Well, I guess last but not the least. I am the caboose. I know you don't run them anymore but that said, fuel has got to a price, diesel has gotten to such a price that you're seeing shorter and shorter and shorter lengths of haul converted to intermodal. And certainly, that's a bigger and bigger, as you know, the demand curve there is a lot rhythmic not really linear. Is there a point at which you changed your thinking in your equipment that you run with fewer -- are willing to run more flats? I mean, I know so much of your investment in these corridors has been on driving double-stack volume. Is there a point at which there's so much share available you're willing to add more flats to your system?

Donald Seale

Don, first and foremost, in the intermodal market, double-stack technology is, in our view, the way to go with respect to the ultra short-haul market. And a good example of that is Savannah to Atlanta with our international business coming through the Port of Savannah. A little over 225 miles in the haul. And running a 10,000-foot double-stack clean train is the way to go about that to compete and also to generate the margins that we're seeking. So double stack, first and foremost, we never say never with respect to adding platforms for trailers. If the money is there and the market evolves to that point, we're certainly not ruling that out.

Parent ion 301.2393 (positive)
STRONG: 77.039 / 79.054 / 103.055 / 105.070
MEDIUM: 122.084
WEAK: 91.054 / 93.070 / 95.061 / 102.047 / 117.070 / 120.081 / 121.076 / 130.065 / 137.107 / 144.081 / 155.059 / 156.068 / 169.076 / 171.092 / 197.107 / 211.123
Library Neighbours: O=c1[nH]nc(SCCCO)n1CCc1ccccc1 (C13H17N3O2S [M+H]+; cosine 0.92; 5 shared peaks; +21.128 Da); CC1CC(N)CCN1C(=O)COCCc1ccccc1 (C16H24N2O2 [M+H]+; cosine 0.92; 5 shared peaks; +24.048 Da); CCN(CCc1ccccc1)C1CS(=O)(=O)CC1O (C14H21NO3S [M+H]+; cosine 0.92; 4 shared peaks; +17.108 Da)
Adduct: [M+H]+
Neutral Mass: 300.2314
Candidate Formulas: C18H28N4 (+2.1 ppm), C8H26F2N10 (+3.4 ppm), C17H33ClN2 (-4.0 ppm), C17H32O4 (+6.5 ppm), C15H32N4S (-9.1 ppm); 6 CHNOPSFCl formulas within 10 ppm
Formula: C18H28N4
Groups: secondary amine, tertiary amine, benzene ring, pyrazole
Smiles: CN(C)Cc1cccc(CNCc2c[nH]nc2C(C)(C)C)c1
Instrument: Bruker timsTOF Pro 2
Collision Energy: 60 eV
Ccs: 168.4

Donald Broughton - Avondale Partners, LLC

Well, thank you for your patience in answering all of our questions, and congratulations on a good quarter.

Donald Seale

Thank you, Don.

Operator

There are no further questions in the queue. I'd like to hand the call back over to management for closing comments.

Charles Moorman

Thanks for your patience and thanks for all the good questions. We look forward to talking to all of you in the next quarter.

Operator

Ladies and gentlemen, this does conclude today's teleconference. Thank you for your participation. You may disconnect your lines at this time, and have a wonderful day.